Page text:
Homelessness in America is baked-in. Income inequality, entrenched racial bias and “not-in-my-neighborhood” sentiment ensure that homelessness will remain as solvable as war in Afghanistan.
Last year, distance between average income of the top 1 percent and bottom 99 percent in New York exceeded $ million and over $1 million in California, Florida, Texas and Washington — states where 54.45 percent of America’s 554,000 homeless resided.
Black persons constituted two-fifths of that population but 12.6 percent of America’s population. The 2018 unemployment rate for black people was two times that for white persons.
Joe Public wants to see the homeless work. Last year, President Trump issued an Executive Order billed as “common-sense reforms to restore prosperity by helping Americans move from welfare to work.” It met quick resistance. Nationalhomeless.org. said, “We know that the real direction of work requirements as welfare reform is punitive.”
The Department of Housing and Urban Development says the solution for homelessness is transition shelter, then permanent homes, when available. Attitudes about that approach to a homeless solution might be exemplified by this San Jose homeowner’s comments: “I think it’s a great idea if you wanna put people up in a house, some facility,” he added later, “but don’t build it in my backyard.”
The solution this guy commented about was San Jose’s scheme to build 500 “transition” homes for its homeless. The homes would be 70 to 80 square feet for single persons and 120 square feet for couples — no plumbing, no municipal electricity — and no permanent homes to transition to.
San Diego chose industrial-sized tents as its “transition” homes. The tents hold 324 people with 70 dogs, all with neatly spaced, numbered bunks. Trouble is, says a homeless services provider, “Folks with jobs and good credit and college educations, they can’t find places to rent … If (housing) was there, we’d be taking them (homeless) out by the friggin’ busload.”
Truth is, the growing income gap has all but eliminated solutions to homelessness in areas where the homeless are most concentrated. And, seemingly, nobody wants ’em in their backyard.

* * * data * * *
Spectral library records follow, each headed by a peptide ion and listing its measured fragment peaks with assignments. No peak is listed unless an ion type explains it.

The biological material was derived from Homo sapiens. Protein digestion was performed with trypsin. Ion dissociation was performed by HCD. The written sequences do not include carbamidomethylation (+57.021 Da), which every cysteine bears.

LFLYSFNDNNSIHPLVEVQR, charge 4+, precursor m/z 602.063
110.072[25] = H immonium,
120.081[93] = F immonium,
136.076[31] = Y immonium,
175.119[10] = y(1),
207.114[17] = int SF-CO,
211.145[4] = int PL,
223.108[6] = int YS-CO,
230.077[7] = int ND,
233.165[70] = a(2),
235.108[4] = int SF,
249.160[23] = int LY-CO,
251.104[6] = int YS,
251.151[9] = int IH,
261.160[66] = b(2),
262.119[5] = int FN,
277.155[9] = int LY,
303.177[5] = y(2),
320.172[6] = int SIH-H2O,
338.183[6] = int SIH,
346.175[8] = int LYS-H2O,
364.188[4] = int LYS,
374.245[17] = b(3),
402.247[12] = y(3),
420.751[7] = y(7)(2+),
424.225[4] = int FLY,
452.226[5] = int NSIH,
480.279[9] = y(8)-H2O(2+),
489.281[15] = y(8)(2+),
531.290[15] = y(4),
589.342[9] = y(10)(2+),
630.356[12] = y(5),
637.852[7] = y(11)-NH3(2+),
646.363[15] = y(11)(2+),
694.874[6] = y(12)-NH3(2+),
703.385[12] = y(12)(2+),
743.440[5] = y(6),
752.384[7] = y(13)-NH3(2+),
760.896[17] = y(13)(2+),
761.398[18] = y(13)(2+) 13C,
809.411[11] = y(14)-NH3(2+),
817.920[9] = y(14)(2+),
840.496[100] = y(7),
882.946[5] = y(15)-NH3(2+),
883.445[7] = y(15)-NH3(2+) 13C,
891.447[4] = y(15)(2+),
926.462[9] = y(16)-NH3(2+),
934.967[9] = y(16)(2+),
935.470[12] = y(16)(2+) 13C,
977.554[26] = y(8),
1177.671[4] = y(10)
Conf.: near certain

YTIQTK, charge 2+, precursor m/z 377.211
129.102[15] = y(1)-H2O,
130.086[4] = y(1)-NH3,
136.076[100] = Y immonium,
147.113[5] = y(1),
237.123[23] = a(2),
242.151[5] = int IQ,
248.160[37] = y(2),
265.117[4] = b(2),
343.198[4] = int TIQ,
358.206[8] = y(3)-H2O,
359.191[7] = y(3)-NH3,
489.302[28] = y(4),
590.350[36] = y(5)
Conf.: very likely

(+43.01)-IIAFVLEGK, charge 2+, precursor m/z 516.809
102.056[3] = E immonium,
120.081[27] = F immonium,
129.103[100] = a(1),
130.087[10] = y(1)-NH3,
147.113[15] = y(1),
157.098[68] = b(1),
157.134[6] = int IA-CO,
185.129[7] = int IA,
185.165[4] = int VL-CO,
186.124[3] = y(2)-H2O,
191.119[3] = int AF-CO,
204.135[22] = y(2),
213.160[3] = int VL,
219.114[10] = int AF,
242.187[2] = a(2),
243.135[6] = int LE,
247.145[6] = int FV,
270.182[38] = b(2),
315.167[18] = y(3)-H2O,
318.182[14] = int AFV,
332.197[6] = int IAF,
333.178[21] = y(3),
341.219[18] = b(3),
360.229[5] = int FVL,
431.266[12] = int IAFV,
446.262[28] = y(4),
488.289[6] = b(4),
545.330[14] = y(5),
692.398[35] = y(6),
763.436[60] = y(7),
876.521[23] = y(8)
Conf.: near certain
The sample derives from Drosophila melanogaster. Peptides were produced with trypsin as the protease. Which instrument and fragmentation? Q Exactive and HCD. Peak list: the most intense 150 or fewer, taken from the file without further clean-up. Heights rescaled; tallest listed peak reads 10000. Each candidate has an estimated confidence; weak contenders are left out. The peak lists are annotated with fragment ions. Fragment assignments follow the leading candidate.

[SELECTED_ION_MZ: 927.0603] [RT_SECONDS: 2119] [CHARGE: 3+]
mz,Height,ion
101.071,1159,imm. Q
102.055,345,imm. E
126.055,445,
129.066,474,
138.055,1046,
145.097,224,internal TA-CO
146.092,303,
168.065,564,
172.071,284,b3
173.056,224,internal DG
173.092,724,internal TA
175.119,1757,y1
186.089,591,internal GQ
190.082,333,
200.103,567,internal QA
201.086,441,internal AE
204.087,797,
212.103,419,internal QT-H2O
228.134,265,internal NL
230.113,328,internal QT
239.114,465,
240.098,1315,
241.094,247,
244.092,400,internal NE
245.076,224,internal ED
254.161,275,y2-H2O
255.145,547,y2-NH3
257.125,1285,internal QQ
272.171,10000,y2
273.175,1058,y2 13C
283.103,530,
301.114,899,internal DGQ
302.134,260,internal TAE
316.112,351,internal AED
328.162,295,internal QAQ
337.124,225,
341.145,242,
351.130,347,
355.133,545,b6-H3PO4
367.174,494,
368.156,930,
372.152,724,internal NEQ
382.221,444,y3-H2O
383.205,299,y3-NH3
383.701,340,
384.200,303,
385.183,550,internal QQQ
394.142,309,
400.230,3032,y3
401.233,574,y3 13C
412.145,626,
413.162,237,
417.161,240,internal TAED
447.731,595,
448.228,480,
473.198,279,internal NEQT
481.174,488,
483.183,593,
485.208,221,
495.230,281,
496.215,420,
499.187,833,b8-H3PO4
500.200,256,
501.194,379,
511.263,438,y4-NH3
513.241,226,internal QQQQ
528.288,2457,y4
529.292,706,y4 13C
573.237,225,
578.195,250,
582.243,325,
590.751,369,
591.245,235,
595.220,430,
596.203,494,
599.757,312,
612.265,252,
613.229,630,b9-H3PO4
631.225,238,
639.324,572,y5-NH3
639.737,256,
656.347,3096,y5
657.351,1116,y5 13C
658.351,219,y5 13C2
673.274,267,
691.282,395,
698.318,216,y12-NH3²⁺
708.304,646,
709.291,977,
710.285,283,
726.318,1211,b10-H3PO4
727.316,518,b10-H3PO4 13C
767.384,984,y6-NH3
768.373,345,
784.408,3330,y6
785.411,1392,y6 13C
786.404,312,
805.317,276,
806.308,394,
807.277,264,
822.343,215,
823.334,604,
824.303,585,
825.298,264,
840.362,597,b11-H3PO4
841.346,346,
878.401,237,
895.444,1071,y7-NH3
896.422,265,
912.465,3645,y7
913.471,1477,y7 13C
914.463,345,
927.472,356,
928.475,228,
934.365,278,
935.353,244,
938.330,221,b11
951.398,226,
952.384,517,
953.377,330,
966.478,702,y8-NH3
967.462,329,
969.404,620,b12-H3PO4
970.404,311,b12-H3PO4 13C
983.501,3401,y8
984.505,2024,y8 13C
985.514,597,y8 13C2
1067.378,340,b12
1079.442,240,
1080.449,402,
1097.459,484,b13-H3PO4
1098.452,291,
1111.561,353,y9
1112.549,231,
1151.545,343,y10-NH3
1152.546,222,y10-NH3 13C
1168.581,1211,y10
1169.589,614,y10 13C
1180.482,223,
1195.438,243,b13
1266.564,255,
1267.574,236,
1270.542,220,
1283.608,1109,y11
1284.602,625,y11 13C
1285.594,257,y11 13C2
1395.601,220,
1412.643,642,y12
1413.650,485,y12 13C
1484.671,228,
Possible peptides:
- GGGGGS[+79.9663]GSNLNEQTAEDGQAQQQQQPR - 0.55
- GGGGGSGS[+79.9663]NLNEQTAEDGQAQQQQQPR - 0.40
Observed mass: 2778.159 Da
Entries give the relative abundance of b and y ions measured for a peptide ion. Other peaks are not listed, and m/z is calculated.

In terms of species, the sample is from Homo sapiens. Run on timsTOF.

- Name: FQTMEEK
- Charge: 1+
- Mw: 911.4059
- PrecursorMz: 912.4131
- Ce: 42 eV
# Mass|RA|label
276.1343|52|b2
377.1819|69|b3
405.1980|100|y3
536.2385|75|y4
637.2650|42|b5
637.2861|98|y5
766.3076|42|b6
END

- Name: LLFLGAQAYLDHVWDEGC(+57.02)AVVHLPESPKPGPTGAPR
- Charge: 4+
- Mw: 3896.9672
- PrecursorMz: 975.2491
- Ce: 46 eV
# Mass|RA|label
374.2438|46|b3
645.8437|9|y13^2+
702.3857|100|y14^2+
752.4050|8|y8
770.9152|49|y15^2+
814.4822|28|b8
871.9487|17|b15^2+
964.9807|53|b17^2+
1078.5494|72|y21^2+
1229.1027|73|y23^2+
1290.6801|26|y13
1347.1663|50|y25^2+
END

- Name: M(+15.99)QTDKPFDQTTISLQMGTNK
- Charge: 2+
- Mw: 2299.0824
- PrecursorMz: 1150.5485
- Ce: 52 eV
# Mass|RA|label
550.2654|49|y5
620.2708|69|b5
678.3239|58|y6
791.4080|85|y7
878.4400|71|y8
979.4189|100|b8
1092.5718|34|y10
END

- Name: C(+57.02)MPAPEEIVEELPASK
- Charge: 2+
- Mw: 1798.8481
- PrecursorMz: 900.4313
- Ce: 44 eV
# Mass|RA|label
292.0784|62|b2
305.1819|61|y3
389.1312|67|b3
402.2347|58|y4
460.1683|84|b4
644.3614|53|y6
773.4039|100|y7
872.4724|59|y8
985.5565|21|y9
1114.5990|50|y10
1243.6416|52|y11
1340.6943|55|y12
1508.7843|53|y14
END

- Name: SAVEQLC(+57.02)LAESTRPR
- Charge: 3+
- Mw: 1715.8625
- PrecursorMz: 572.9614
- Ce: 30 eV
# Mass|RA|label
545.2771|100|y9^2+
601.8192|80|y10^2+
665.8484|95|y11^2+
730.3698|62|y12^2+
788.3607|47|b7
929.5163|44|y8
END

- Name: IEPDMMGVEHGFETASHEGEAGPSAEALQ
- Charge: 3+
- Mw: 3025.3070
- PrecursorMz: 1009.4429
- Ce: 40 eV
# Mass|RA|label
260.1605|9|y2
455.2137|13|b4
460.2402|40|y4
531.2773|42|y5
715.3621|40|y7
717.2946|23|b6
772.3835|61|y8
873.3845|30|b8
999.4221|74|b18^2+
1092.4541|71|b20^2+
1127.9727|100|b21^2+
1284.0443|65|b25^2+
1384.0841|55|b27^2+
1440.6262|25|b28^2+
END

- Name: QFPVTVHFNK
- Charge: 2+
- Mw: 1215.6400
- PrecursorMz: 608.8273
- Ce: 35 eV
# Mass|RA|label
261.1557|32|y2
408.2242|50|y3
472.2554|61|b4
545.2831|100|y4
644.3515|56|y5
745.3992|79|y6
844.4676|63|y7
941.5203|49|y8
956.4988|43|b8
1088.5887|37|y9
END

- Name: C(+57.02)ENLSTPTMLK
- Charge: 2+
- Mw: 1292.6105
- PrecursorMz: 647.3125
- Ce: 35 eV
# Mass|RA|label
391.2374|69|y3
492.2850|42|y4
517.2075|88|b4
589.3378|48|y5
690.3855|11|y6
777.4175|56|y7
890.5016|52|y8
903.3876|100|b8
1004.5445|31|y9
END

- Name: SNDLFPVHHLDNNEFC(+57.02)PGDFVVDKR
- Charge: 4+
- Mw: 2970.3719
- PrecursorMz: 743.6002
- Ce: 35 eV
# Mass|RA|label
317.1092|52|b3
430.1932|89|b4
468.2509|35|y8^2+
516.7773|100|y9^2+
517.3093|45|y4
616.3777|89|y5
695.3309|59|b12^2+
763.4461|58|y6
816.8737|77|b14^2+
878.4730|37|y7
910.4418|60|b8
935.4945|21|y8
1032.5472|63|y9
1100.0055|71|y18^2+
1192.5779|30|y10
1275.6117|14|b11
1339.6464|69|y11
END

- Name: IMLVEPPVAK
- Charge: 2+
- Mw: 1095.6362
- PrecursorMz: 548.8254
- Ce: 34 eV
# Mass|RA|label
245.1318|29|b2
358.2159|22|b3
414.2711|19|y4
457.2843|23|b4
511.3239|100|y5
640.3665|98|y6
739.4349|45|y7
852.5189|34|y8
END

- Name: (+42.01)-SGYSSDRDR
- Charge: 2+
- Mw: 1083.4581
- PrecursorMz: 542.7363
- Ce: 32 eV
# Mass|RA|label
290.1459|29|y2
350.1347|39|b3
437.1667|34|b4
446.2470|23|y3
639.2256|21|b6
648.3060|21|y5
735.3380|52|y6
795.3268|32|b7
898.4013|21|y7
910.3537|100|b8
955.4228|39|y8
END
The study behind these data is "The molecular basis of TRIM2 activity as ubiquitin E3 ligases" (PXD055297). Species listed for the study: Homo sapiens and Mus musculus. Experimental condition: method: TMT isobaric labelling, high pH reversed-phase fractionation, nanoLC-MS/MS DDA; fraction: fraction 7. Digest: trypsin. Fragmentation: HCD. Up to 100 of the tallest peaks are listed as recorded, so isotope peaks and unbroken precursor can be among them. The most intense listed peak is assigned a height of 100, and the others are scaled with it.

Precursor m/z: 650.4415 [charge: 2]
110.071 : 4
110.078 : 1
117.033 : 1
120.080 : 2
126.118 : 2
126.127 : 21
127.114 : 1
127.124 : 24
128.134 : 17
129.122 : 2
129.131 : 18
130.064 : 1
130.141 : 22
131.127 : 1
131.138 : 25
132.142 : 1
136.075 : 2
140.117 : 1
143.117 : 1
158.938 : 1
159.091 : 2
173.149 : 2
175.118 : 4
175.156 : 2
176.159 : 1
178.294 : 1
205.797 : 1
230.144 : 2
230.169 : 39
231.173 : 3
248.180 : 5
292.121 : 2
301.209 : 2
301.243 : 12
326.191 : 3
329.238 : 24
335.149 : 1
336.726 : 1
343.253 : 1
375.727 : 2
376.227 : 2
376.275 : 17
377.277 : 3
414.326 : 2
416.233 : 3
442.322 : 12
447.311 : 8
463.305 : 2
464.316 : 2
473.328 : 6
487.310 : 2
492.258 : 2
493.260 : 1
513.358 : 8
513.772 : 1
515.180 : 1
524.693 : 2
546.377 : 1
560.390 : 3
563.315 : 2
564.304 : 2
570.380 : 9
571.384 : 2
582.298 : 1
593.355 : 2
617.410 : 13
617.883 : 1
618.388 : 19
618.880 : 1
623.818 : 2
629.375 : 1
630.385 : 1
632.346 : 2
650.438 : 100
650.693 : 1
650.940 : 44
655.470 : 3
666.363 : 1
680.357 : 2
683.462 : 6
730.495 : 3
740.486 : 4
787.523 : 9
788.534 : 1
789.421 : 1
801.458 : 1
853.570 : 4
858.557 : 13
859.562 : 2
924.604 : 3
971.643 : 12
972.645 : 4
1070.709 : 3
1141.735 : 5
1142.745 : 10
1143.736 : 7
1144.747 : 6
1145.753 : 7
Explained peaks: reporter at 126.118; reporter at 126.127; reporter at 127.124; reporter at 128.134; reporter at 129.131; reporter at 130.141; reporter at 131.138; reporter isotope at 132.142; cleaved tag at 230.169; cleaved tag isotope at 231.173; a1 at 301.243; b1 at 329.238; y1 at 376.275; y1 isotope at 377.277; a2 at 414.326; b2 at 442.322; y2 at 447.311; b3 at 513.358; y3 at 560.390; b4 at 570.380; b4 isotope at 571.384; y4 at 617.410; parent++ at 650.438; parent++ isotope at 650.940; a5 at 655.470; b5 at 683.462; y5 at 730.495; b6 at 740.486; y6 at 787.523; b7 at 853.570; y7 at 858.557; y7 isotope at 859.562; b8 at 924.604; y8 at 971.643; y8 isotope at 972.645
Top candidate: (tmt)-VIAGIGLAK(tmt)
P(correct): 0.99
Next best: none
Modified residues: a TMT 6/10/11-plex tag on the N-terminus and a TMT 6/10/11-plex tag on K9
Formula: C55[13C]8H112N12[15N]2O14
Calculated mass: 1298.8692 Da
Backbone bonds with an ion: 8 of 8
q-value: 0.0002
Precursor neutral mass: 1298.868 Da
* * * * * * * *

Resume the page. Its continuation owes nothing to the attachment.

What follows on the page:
Here’s how that goes: On April 29, a Manhattan judge gave city officials a big OK to begin housing homeless in a vacant apartment building. But there’s a problem. The vacant building is in “Billionaires’ Row,” backed up against a residential skyscraper. In 2014, Michael Dell of Dell Computers paid $100 million for a condo in that skyscraper. Its affluent residents plan to “immediately appeal,” claiming the vacant building in question is unsafe for homeless people.
In Los Angeles, the housing vacancy rate is 2 percent. Income inequality mandates that even LA’s public school teachers commute to the city in which they teach. They can’t afford an LA house.
LA and its surrounding counties have the second largest homeless population in America, but New York City has more, by far. So back in 1987, New York initiated a novel homeless “relocation” program where homeless folks can receive a one-way bus ticket to some place, any place, really. Other major cities, including LA, quickly adopted that solution.
Over 12 years, LA has generously financed thousands of one-ways to places. New York City has financed thousands of one-ways to places like Los Angeles. About 20 percent even leave NYC in style, on airlines, heading to faraway exotic lands like Mexico, Nigeria, India, even New Zealand.
There is huge cost incentive to solve the homeless problem. A HUD official told The New York Times in 2012 that it would take $20 billion to eliminate homelessness in the United States. Each chronically homeless person costs taxpayers up to $50,000 per year. LA’s budget projection for homeless shelters is $356 million each year. New York City budgets $2 billion for shelters.
In San Francisco, simply to clean drug paraphernalia and human feces from the sidewalks cost $70 million per year. Workers are known as the Poop Patrol. Their annual salary is $71,760 but increases to $184,678 per year when mandated benefits are added.
There have been strides. According to government statistics, the number of homeless was cut from 650,000 in 2010 to 550,000 in 2017. The government also says the number of homeless veterans — a high-profile segment — was cut in half during those years.
However, federal goals set in 2010 included ending chronic homelessness and the homeless veterans problem by 2015. When that year rolled around, the deadline bumped to 2017.
Last year the number of homeless people rose again. As to the veterans, the Veterans Affairs administration backed completely off its target of zero homelessness by 2017, but promises it’s not giving up.
Liberal website HuffPost.com recommends this approach for money to eradicate homelessness: end capital gains tax cuts, corporate meals and entertainment tax write-offs; cut nuclear weapons spending; and end taxpayer subsidies for the oil industry.
Good luck with that.